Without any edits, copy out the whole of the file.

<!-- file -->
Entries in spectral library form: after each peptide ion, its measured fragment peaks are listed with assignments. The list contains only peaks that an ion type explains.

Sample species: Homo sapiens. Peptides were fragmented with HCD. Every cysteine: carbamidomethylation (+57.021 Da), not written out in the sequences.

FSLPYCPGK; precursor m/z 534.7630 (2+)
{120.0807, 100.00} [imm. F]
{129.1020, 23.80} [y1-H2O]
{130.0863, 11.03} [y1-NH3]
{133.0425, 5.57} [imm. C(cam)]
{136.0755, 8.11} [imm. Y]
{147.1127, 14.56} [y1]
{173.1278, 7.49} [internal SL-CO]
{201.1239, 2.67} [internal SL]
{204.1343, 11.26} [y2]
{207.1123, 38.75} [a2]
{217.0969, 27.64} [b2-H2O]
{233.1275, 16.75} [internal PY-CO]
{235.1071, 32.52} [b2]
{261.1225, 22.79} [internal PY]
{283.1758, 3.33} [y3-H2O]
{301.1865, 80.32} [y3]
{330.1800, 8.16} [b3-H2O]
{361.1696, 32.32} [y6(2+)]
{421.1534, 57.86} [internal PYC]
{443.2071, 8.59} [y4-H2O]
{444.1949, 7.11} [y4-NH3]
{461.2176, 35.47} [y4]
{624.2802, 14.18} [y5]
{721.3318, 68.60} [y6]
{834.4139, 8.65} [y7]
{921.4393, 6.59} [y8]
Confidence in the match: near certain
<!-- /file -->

Entries in spectral library form: after each peptide ion, its measured fragment peaks are listed with assignments. The list contains only peaks that an ion type explains.

Sample species: Homo sapiens. Peptides were fragmented with HCD. Every cysteine: carbamidomethylation (+57.021 Da), not written out in the sequences.

FSLPYCPGK; precursor m/z 534.7630 (2+)
{120.0807, 100.00} [imm. F]
{129.1020, 23.80} [y1-H2O]
{130.0863, 11.03} [y1-NH3]
{133.0425, 5.57} [imm. C(cam)]
{136.0755, 8.11} [imm. Y]
{147.1127, 14.56} [y1]
{173.1278, 7.49} [internal SL-CO]
{201.1239, 2.67} [internal SL]
{204.1343, 11.26} [y2]
{207.1123, 38.75} [a2]
{217.0969, 27.64} [b2-H2O]
{233.1275, 16.75} [internal PY-CO]
{235.1071, 32.52} [b2]
{261.1225, 22.79} [internal PY]
{283.1758, 3.33} [y3-H2O]
{301.1865, 80.32} [y3]
{330.1800, 8.16} [b3-H2O]
{361.1696, 32.32} [y6(2+)]
{421.1534, 57.86} [internal PYC]
{443.2071, 8.59} [y4-H2O]
{444.1949, 7.11} [y4-NH3]
{461.2176, 35.47} [y4]
{624.2802, 14.18} [y5]
{721.3318, 68.60} [y6]
{834.4139, 8.65} [y7]
{921.4393, 6.59} [y8]
Confidence in the match: near certain